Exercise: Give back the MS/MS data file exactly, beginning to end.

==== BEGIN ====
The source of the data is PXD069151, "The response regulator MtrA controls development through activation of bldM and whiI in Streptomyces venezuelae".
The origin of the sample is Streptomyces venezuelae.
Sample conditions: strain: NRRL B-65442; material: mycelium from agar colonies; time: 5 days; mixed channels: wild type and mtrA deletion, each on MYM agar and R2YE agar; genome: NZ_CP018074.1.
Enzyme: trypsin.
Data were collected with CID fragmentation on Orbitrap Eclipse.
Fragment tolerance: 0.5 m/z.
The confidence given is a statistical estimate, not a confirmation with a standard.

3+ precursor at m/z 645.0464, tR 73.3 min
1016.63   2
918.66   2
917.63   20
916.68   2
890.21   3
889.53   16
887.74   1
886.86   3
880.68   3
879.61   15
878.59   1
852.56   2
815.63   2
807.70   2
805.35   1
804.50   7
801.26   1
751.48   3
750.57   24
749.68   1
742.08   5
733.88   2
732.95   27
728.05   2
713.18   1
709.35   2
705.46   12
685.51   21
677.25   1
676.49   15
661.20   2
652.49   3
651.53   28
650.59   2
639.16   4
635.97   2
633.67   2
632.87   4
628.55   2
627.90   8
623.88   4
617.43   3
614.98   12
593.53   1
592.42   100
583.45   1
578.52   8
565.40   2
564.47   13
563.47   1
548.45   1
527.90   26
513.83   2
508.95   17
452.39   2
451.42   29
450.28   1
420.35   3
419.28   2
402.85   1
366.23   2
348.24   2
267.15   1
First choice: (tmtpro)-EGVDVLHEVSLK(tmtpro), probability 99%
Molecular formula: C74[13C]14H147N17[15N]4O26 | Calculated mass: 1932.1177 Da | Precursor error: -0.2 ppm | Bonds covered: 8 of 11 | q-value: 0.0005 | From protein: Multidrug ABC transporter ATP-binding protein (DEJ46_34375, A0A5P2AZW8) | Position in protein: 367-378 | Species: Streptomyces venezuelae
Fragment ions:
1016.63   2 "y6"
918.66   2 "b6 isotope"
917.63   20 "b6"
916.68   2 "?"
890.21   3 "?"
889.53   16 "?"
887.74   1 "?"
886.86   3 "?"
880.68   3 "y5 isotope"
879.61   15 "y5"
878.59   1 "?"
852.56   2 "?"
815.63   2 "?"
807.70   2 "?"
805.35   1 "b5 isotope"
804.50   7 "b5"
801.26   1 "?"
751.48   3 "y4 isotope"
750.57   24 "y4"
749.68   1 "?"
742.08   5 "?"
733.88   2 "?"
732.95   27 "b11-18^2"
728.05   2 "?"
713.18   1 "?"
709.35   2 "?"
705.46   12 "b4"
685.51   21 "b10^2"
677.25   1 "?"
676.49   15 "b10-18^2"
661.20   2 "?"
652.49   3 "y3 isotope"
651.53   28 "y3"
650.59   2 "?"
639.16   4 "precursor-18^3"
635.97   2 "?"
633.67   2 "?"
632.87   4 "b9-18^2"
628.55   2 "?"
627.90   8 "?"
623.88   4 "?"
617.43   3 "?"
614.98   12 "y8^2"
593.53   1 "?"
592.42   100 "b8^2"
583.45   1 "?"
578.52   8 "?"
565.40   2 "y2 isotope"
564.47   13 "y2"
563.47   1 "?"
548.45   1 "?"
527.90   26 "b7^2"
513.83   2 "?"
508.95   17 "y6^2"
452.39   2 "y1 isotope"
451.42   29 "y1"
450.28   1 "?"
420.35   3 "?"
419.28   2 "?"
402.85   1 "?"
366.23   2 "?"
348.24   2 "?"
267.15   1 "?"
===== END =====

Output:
The source of the data is PXD069151, "The response regulator MtrA controls development through activation of bldM and whiI in Streptomyces venezuelae".
The origin of the sample is Streptomyces venezuelae.
Sample conditions: strain: NRRL B-65442; material: mycelium from agar colonies; time: 5 days; mixed channels: wild type and mtrA deletion, each on MYM agar and R2YE agar; genome: NZ_CP018074.1.
Enzyme: trypsin.
Data were collected with CID fragmentation on Orbitrap Eclipse.
Fragment tolerance: 0.5 m/z.
The confidence given is a statistical estimate, not a confirmation with a standard.

3+ precursor at m/z 645.0464, tR 73.3 min
1016.63   2
918.66   2
917.63   20
916.68   2
890.21   3
889.53   16
887.74   1
886.86   3
880.68   3
879.61   15
878.59   1
852.56   2
815.63   2
807.70   2
805.35   1
804.50   7
801.26   1
751.48   3
750.57   24
749.68   1
742.08   5
733.88   2
732.95   27
728.05   2
713.18   1
709.35   2
705.46   12
685.51   21
677.25   1
676.49   15
661.20   2
652.49   3
651.53   28
650.59   2
639.16   4
635.97   2
633.67   2
632.87   4
628.55   2
627.90   8
623.88   4
617.43   3
614.98   12
593.53   1
592.42   100
583.45   1
578.52   8
565.40   2
564.47   13
563.47   1
548.45   1
527.90   26
513.83   2
508.95   17
452.39   2
451.42   29
450.28   1
420.35   3
419.28   2
402.85   1
366.23   2
348.24   2
267.15   1
First choice: (tmtpro)-EGVDVLHEVSLK(tmtpro), probability 99%
Molecular formula: C74[13C]14H147N17[15N]4O26 | Calculated mass: 1932.1177 Da | Precursor error: -0.2 ppm | Bonds covered: 8 of 11 | q-value: 0.0005 | From protein: Multidrug ABC transporter ATP-binding protein (DEJ46_34375, A0A5P2AZW8) | Position in protein: 367-378 | Species: Streptomyces venezuelae
Fragment ions:
1016.63   2 "y6"
918.66   2 "b6 isotope"
917.63   20 "b6"
916.68   2 "?"
890.21   3 "?"
889.53   16 "?"
887.74   1 "?"
886.86   3 "?"
880.68   3 "y5 isotope"
879.61   15 "y5"
878.59   1 "?"
852.56   2 "?"
815.63   2 "?"
807.70   2 "?"
805.35   1 "b5 isotope"
804.50   7 "b5"
801.26   1 "?"
751.48   3 "y4 isotope"
750.57   24 "y4"
749.68   1 "?"
742.08   5 "?"
733.88   2 "?"
732.95   27 "b11-18^2"
728.05   2 "?"
713.18   1 "?"
709.35   2 "?"
705.46   12 "b4"
685.51   21 "b10^2"
677.25   1 "?"
676.49   15 "b10-18^2"
661.20   2 "?"
652.49   3 "y3 isotope"
651.53   28 "y3"
650.59   2 "?"
639.16   4 "precursor-18^3"
635.97   2 "?"
633.67   2 "?"
632.87   4 "b9-18^2"
628.55   2 "?"
627.90   8 "?"
623.88   4 "?"
617.43   3 "?"
614.98   12 "y8^2"
593.53   1 "?"
592.42   100 "b8^2"
583.45   1 "?"
578.52   8 "?"
565.40   2 "y2 isotope"
564.47   13 "y2"
563.47   1 "?"
548.45   1 "?"
527.90   26 "b7^2"
513.83   2 "?"
508.95   17 "y6^2"
452.39   2 "y1 isotope"
451.42   29 "y1"
450.28   1 "?"
420.35   3 "?"
419.28   2 "?"
402.85   1 "?"
366.23   2 "?"
348.24   2 "?"
267.15   1 "?"